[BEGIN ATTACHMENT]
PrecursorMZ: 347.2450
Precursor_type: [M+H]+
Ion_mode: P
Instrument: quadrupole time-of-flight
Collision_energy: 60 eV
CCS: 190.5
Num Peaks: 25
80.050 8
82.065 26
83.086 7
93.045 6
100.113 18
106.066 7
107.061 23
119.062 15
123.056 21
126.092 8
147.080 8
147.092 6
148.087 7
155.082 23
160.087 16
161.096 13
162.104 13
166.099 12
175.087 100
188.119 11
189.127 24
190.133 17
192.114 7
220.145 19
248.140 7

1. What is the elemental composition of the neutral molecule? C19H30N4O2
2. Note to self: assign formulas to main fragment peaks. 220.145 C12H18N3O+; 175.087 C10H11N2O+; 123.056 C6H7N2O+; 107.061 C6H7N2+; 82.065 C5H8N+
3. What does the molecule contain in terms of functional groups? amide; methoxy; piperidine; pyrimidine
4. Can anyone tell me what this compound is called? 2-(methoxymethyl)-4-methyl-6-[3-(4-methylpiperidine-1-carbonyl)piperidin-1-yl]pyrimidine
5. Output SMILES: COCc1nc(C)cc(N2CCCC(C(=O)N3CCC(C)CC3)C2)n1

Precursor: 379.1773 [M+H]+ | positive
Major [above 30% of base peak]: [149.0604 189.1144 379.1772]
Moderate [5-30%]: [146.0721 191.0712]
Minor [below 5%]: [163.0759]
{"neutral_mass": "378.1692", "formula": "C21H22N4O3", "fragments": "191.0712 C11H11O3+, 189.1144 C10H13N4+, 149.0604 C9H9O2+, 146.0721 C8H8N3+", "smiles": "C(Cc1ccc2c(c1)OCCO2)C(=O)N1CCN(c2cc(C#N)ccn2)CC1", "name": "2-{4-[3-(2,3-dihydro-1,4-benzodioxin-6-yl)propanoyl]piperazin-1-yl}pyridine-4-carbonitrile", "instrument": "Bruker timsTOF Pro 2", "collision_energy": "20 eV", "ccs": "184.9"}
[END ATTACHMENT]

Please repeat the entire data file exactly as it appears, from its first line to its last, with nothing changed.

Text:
PrecursorMZ: 347.2450
Precursor_type: [M+H]+
Ion_mode: P
Instrument: quadrupole time-of-flight
Collision_energy: 60 eV
CCS: 190.5
Num Peaks: 25
80.050 8
82.065 26
83.086 7
93.045 6
100.113 18
106.066 7
107.061 23
119.062 15
123.056 21
126.092 8
147.080 8
147.092 6
148.087 7
155.082 23
160.087 16
161.096 13
162.104 13
166.099 12
175.087 100
188.119 11
189.127 24
190.133 17
192.114 7
220.145 19
248.140 7

1. What is the elemental composition of the neutral molecule? C19H30N4O2
2. Note to self: assign formulas to main fragment peaks. 220.145 C12H18N3O+; 175.087 C10H11N2O+; 123.056 C6H7N2O+; 107.061 C6H7N2+; 82.065 C5H8N+
3. What does the molecule contain in terms of functional groups? amide; methoxy; piperidine; pyrimidine
4. Can anyone tell me what this compound is called? 2-(methoxymethyl)-4-methyl-6-[3-(4-methylpiperidine-1-carbonyl)piperidin-1-yl]pyrimidine
5. Output SMILES: COCc1nc(C)cc(N2CCCC(C(=O)N3CCC(C)CC3)C2)n1

Precursor: 379.1773 [M+H]+ | positive
Major [above 30% of base peak]: [149.0604 189.1144 379.1772]
Moderate [5-30%]: [146.0721 191.0712]
Minor [below 5%]: [163.0759]
{"neutral_mass": "378.1692", "formula": "C21H22N4O3", "fragments": "191.0712 C11H11O3+, 189.1144 C10H13N4+, 149.0604 C9H9O2+, 146.0721 C8H8N3+", "smiles": "C(Cc1ccc2c(c1)OCCO2)C(=O)N1CCN(c2cc(C#N)ccn2)CC1", "name": "2-{4-[3-(2,3-dihydro-1,4-benzodioxin-6-yl)propanoyl]piperazin-1-yl}pyridine-4-carbonitrile", "instrument": "Bruker timsTOF Pro 2", "collision_energy": "20 eV", "ccs": "184.9"}